What better way to celebrate the 150th birthday of Sir Arthur Conan Doyle than with three likeable loons from LA?
By CLAIRE PRENTICE
RICHARD MARITZER, VINCENT Cardinale and Shelby Bond are in the bath. The bath is in a friend's apartment in Los Angeles and, in case anyone is wondering, their modesty is protected by the generous addition of bubble bath. Still, it's hard to look the handsome young Sound & Fury trio in the, ahem, eye.
"It started out as a joke," says Maritzer, the company straight man, of the idea of conducting interviews for their Fringe show, Sherlock Holmes and the Saline Solution, from a bubble bath. "But then we just liked the idea so we decided to go with it ," adds self-appointed company clown, Bond.
The show, minus bath, has already won plaudits at the Adelaide Fringe, carrying off the audience's 2009 People's Choice Award. Its arrival in Edinburgh coincides with the 150th anniversary of the birth of Sherlock Holmes creator Arthur Conan Doyle, though the company confesses that is by coincidence rather than design.
"We decided to do a Sherlock Holmes show not because we're huge fans of Sherlock Holmes but because everyone has heard of him. He's so universal," says Bond.
Sound & Fury are well known for taking a classic text and making it their own, from their 2008 hit Fringe debut Cyranose to Testaclese and Ye Sack of Rome, which they are also performing in Edinburgh, at the Free Festival, and which one reviewer described as the "love-child of Monty Python and Dr Seuss".
The job of researching Sherlock Holmes and the Saline Solution fell to Maritzer, who swotted up on Conan Doyle's stories and set to work on a plot which, while not based on an original story, would include key characters Holmes, Watson, Inspector Lestrade and Moriarty. It also had to be flexible enough that the performers could change it each night, ad-libbing according to whatever each performance throws up, often at the suggestion of the audience. And it had to allow for song, dance and comedy aplenty.
"We like to take a well-known story or character and modernise it," says Maritzer.
"We get a little risqué and infuse it with a bit of naughtiness," adds Cardinale, with a wink. "It's not what you think, though. It's much worse."
Aren't they afraid their reinterpretation might upset the purists?
"We're quite looking forward to the reaction of the purists – we like hearing that sharp intake of breath as we spear their favourite character," says Cardinale.
"We're so charming that usually we win people over," adds Bond.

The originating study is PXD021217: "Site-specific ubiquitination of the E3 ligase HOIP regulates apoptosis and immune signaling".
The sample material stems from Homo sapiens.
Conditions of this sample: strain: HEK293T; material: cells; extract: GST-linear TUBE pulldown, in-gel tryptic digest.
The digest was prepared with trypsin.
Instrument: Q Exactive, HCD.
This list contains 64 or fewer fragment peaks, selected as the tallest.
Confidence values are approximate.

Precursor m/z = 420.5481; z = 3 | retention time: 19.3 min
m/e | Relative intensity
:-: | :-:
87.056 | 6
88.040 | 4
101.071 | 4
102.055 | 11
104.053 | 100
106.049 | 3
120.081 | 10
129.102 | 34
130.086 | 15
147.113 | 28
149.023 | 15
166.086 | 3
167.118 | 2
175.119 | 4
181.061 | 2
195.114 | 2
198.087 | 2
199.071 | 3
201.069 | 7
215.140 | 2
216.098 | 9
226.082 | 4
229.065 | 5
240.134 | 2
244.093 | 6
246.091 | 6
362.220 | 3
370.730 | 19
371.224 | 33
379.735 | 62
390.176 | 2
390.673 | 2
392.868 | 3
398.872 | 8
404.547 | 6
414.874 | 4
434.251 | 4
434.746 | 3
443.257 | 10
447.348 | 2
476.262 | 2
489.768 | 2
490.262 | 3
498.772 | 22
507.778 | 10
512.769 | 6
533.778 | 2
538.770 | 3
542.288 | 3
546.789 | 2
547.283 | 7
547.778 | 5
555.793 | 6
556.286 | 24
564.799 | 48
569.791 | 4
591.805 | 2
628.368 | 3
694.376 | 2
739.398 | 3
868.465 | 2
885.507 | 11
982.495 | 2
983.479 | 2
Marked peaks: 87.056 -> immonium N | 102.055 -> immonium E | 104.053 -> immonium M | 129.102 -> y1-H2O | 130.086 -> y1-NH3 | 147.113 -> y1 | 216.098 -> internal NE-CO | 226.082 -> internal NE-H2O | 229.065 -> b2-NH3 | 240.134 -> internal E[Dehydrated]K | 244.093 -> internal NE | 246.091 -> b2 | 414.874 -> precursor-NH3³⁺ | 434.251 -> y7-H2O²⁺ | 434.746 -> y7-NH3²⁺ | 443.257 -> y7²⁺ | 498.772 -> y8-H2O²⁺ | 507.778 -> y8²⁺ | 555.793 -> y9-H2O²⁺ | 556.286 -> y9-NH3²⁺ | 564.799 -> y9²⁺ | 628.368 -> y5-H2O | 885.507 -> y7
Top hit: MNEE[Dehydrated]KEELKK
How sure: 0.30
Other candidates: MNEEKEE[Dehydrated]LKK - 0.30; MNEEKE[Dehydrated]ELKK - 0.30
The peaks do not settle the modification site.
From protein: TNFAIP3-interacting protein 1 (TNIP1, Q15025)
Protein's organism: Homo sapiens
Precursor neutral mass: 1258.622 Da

Maritzer, as ever the voice of sanity, adds: "You can only do this kind of mocking if you really love the work and the character."
Speaking of mocking, the trio slip into English accents of the sort not heard since, well, ever. They explain that Monty Python was their inspiration. "For some reason the British love it when we make fun of them. Our British accents are terrible and we apologise in advance for them," says Bond.
Maritzer and Bond met when they were both performing at a Victorian fair and, realising they shared a similar sense of humour, soon started working on scripted shows together.
Bond mentions a blow-up doll. Maritzer and Cardinale elbow him in the ribs and Bond lets out a shriek as a rubber duck falls into the bath, splashing bubbles and water everywhere.
Maritzer continues: "We're using minimal props – you can only carry so many props with you over the Atlantic. But we're very nicely costumed. We play lots of different characters so there's lots of bad wigs, ridiculous accents and cross-dressing. We do it in a vaudeville style. There's a loose plot but it changes every time we do it. The only thing that stays the same is that it starts with a murder and Lestrade calls Holmes and Watson in to investigate. "
"It's a rather complicated, convoluted mystery and by the end of it people don't really care if we solve it," adds Shelby.
After hearing horror stories of theatre companies going bankrupt, Maritzer, Bond and Cardinale thought long and hard before making their Fringe debut last year. But they were pleasantly surprised, winning a string of glowing reviews and a posse of groupies.
What are they looking forward to most about coming back? "Irn-Bru. I like it. It tastes like sweet rust," says Bond.
"It rained for all 28 days we were there last time. So some better weather would be nice," adds Maritzer.
"The Royal Mile," they all shout simultaneously. "It's so great being in a city where so many people go to the theatre. We live in Los Angeles, a city full of actors and you could not get 12 people to go to the theatre. "
With that it's time for Sound & Fury to get out of the bath and get dressed. Grabbing a towel, Bond whispers conspiratorially: "The reviews last year bolstered our egos and our love lives. We are all single right now, for the first time ever. We could all be in for a very interesting August."
• Sound & Fury's Sherlock Holmes and the Saline Solution is at the Gilded Balloon Teviot, Edinburgh, 5-31 August. Sound & Fury's Testaclese and Ye Sack of Rome is at Laughing Horse @ The City Cafe, Edinburgh, 7-30 August.